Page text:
The fusion of SARS-CoV-2 virions with the host cell membrane is facilitated by the S2 subunit of the S protein. Following receptor attachment, the fusion peptide (FP) domain initiates the conformational rearrangement of the S protein, transitioning from a pre-fusion to a post-fusion state (Tang et al., 2020). The mechanism is similar for SARS-CoV and SARS-CoV-2. The postfusion arrangement of both proteins shows an rmsd of 1.234 Å for 991 residues (secondary-structure matching, trimer) and a sequence identity of 87.9% (Figures 3D, E). The fusion peptide is located within the FP domain and plays a crucial role in membrane fusion with its mainly hydrophobic amino acids. Cleavage of the S protein in SARS-CoV-2 exposes the FP domain, which contains abundant hydrophobic residues as well as potential lipid binding residues that contribute to the membrane-piercing activity of the fusion peptide, facilitating its insertion into the host cell membrane (Millet and Whittaker, 2018). The evolution of the S protein to consist of an additional furin cleavage site which are targeted by tissue wide expressed furin-like proteases allowed SARS-CoV-2 to infect organs beyond respiratory system (Hoffmann et al., 2020).
The engagement of the FP domain is aided by two heptapeptide repeat (HR) domains, HR1 and HR2, also known as the “fusion core regions” (Figures 3D, E). Both HR domains contain heptapeptide repeats (HPPHCPC) with a specific sequence motif, where “H” denotes a hydrophobic residue, “P” denotes a polar residue, and “C” denotes a charged residue (Chambers et al., 1990). These HR domains play a role in the fusion process by promoting interactions between adjacent S protein trimers. During membrane fusion, the interactions between the HR1 and HR2 domains within the S protein trimer result in the formation of a six-helix bundle structure. This structural module brings the viral and host cell membranes into close proximity, facilitating membrane fusion and the subsequent injection of the viral genome into the host cell (Du et al., 2009; Xia et al., 2020). A synthetic HR2 derived peptide can interact with the HR1 to form a stable six-helix bundle (Liu et al., 2004) and inhibit SARS-CoV and SARS-CV-2 infection. This highlights an attractive target for therapeutics and vaccines. Finally, the transmembrane domain of the S protein anchors the protein into the membrane of the virus and has been shown to be important for spike trimerization and membrane fusion (Zhu et al., 2021).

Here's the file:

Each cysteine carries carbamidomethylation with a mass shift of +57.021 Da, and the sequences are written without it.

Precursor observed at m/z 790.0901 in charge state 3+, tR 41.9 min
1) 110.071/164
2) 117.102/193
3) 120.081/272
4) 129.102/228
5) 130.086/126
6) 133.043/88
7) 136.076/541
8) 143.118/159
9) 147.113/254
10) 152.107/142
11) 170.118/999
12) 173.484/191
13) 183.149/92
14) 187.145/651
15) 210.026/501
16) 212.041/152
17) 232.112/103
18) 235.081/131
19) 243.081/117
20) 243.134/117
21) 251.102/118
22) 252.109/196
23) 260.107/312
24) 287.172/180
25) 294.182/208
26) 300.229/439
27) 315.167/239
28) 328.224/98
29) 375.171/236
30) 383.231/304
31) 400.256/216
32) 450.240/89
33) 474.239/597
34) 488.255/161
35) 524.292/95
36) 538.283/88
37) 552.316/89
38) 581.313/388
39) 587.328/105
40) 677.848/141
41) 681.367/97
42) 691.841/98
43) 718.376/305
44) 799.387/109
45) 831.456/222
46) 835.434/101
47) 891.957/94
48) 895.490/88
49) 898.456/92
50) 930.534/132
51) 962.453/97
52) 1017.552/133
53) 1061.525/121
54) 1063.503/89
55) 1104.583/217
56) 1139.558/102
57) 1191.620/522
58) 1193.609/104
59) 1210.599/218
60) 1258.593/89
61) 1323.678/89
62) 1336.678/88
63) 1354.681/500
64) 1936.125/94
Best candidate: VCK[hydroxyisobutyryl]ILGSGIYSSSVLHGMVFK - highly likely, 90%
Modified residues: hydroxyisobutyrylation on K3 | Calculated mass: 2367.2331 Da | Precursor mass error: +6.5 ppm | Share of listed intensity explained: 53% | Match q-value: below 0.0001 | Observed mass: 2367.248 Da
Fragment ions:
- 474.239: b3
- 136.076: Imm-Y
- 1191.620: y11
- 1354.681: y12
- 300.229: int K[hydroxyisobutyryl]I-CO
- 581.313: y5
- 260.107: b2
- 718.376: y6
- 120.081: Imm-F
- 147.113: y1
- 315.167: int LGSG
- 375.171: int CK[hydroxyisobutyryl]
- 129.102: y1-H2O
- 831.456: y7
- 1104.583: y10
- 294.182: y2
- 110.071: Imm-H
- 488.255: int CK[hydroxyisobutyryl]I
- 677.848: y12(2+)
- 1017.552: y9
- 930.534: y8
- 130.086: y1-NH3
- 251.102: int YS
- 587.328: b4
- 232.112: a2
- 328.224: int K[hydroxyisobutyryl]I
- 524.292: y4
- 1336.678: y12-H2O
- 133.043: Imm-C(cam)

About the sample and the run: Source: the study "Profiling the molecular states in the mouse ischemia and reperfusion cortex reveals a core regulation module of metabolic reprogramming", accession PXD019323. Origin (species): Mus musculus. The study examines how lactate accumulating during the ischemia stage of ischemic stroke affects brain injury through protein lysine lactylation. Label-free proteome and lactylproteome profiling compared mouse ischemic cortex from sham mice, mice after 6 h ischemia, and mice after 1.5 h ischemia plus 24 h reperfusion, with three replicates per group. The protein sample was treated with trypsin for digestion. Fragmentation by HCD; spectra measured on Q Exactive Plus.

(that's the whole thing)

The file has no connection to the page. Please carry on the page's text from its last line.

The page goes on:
Binding of alternative cellular receptors
The SARS-CoV-2 S protein primarily interacts with ACE2 on human cells for viral entry (Yan et al., 2020; Zhang et al., 2020). However, additional host receptors have been identified to interact with the S protein potentially enabling alternative cell entry routes, which offers an explanation as to why SARS-CoV-2 can infect different cell types ranging from lung epithelial cells, platelets, and brain glial cells.
The S-protein and NRP-1
Following processing of the furin cleavage site, the S1 subunit of the S protein exposes a C-terminal amino acid sequence (682RRAR685), known as the “C-end rule” (CendR) motif, which plays a role in virus-host interactions (Teesalu et al., 2009). Neuropilin-1 (NRP-1), a transmembrane receptor expressed on various cell types, including epithelial cells in blood vessels, has been shown to bind the CendR motif (Plein et al., 2014). Cells expressing NRP-1 have been found to exhibit increased levels of SARS-CoV-2, despite the low expression of ACE2 (Cantuti-Castelvetri et al., 2020). The interaction between NRP-1 and the S1 CendR motif has been observed by X-ray crystallography and supported by biochemical studies (Daly et al., 2020). Mutations in the furin cleavage site of the S1 subunit or depletion of NRP-1 expression in host cells significantly reduce viral entry (Cantuti-Castelvetri et al., 2020; Daly et al., 2020). NRP1 was further shown to increase TMPRSS2-mediated entry of SARS-CoV2 (Cantuti-Castelvetri et al., 2020). In the Omicron variant, which has mutations close the CendR motif in the S protein is predicted to have more enhanced binding to NRP1 (Baindara et al., 2022).
The S-protein and CD147
The transmembrane glycoprotein basigin (BSG) or cluster of differentiation 147 (CD147), known to mediate bacterial and viral infections, has been implicated in the viral entry of SARS-CoV. CD147 can interact with the RBD of the S protein, suggesting also a potential involvement in SARS-CoV-2 infection (Chen et al., 2005). In cellular experiments, CD147 has been shown to facilitate SARS-CoV-2 cell invasion, and its interaction with the S protein has been observed in negative staining transmission electron microscopy (TEM) experiments (Wang et al., 2020). An antibody against CD147 suppressed the replication and further infection of SARS-CoV-2 in cell lines (Geng et al., 2021). However, the CD147 and SARS-CoV-2 S protein interaction was not detected in in vitro binding assays (Ragotte et al., 2021; Shilts et al., 2021). These results may point towards the involvement of additional proteins for the interactions of S protein and CD147 in vivo. Nevertheless, the precise interplay between SARS-CoV-2 S protein and CD147 is not fully understood, emphasizing the importance of studying alternative viral entry routes (Behl et al., 2022).